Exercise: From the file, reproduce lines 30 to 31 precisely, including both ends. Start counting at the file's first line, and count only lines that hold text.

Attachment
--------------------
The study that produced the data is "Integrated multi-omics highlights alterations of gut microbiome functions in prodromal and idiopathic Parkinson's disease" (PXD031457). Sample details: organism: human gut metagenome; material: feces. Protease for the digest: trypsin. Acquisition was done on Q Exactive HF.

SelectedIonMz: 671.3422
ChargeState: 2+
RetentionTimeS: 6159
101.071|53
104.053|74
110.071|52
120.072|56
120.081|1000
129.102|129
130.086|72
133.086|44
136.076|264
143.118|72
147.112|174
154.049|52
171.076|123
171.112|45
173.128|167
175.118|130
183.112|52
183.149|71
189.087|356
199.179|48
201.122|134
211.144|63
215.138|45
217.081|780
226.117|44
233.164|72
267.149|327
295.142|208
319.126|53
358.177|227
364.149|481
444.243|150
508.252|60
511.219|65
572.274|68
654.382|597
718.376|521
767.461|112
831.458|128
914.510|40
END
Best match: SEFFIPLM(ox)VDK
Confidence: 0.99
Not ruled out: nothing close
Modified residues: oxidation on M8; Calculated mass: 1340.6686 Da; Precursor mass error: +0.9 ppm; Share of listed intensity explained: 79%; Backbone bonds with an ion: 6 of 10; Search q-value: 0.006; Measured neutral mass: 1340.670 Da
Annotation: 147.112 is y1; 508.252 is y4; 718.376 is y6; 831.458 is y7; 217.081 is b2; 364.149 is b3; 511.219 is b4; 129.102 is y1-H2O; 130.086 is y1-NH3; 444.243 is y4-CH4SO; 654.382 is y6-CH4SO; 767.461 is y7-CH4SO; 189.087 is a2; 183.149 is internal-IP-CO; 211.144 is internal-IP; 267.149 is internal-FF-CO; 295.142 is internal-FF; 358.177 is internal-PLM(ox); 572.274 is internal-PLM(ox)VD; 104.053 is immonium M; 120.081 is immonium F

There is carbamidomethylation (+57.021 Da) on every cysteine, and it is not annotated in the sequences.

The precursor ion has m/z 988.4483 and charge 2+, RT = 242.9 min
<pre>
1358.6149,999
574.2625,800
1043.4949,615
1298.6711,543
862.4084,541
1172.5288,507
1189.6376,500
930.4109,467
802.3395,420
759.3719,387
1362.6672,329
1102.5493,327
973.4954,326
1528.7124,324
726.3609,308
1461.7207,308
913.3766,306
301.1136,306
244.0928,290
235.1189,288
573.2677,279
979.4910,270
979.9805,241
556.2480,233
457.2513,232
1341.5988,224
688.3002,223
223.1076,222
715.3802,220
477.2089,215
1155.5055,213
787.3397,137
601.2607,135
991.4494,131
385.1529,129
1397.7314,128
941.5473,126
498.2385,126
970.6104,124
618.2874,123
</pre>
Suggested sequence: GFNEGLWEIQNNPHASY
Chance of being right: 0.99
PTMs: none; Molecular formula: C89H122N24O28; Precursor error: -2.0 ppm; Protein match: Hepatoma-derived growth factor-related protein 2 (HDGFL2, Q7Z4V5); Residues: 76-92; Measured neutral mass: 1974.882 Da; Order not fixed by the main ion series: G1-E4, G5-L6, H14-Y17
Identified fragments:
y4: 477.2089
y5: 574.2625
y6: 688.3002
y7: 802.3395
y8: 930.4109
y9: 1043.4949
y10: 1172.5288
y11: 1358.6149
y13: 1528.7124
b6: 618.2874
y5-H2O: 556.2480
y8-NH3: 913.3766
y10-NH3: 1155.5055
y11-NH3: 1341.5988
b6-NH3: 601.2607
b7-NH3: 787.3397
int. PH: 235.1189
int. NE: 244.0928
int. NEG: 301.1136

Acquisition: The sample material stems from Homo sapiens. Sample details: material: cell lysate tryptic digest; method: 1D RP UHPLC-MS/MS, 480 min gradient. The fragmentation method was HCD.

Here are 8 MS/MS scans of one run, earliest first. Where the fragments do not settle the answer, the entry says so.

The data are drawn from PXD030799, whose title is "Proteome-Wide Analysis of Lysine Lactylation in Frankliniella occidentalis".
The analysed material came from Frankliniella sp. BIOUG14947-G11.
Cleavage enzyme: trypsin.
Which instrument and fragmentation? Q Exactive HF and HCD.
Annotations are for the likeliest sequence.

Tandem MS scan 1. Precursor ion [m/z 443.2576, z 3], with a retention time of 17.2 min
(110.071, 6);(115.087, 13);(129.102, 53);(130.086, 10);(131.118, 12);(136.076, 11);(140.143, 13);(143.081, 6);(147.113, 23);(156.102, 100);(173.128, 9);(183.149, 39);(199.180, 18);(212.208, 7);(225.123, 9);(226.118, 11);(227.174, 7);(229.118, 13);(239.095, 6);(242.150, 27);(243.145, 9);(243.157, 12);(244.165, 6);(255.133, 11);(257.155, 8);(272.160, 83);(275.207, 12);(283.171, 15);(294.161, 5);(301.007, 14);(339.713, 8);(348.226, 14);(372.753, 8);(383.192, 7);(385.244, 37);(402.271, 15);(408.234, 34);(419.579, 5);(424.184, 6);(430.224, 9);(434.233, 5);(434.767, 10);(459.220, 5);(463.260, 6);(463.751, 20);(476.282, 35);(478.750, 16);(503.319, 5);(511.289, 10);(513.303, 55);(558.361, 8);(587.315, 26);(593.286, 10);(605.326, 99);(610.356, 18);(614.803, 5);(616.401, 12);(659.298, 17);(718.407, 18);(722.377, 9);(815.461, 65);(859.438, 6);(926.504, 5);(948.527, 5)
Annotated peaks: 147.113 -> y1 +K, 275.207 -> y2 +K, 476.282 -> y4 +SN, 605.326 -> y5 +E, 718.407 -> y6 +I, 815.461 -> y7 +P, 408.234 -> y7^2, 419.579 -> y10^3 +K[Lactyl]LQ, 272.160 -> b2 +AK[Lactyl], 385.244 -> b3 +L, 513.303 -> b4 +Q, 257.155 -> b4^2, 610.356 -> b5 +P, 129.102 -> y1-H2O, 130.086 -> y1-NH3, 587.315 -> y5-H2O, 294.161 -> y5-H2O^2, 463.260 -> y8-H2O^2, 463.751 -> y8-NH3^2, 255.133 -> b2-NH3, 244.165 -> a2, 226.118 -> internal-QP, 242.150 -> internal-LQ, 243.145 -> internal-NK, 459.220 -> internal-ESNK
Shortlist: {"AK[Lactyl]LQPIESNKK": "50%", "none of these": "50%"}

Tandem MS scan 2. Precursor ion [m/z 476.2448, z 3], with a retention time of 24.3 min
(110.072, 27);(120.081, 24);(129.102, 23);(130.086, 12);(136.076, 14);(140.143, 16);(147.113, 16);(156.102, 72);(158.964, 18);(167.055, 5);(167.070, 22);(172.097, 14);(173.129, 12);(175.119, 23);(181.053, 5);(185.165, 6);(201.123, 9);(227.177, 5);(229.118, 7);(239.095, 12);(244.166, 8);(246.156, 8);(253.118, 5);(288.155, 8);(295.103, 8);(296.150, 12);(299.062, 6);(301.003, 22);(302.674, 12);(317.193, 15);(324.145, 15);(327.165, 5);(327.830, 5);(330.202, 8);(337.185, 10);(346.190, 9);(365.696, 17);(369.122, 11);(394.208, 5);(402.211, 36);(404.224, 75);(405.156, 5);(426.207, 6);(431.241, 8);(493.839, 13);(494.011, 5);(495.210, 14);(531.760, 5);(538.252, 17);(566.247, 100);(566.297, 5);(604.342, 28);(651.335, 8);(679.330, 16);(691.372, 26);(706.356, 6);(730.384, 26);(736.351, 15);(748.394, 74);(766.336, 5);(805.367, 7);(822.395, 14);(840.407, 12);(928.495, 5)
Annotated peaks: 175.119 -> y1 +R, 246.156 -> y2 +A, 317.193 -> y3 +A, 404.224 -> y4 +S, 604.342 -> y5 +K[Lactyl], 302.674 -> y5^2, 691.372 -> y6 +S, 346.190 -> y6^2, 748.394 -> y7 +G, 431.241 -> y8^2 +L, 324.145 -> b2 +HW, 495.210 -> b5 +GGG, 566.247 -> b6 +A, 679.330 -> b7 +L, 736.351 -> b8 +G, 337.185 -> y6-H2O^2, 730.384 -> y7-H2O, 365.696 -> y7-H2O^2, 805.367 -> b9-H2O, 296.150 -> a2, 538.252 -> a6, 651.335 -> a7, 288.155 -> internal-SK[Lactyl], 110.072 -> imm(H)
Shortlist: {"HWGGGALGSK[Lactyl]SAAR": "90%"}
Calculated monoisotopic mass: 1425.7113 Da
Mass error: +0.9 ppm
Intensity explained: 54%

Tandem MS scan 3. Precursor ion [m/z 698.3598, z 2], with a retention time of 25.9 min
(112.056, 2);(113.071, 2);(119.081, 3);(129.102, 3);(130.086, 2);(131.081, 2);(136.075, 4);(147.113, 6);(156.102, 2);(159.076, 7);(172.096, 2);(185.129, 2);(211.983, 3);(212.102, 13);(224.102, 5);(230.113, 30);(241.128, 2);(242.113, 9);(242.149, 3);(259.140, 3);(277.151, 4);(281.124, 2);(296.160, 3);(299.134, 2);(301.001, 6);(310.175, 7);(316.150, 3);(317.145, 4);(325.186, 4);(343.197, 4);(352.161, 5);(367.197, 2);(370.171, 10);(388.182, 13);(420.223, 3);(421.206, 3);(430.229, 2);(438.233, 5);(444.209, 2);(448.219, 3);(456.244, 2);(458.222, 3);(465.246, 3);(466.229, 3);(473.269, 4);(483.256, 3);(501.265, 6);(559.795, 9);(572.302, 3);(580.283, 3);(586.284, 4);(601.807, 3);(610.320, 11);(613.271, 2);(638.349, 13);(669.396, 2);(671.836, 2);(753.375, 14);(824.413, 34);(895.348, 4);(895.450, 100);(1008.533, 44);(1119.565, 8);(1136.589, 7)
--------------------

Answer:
233.164|72
267.149|327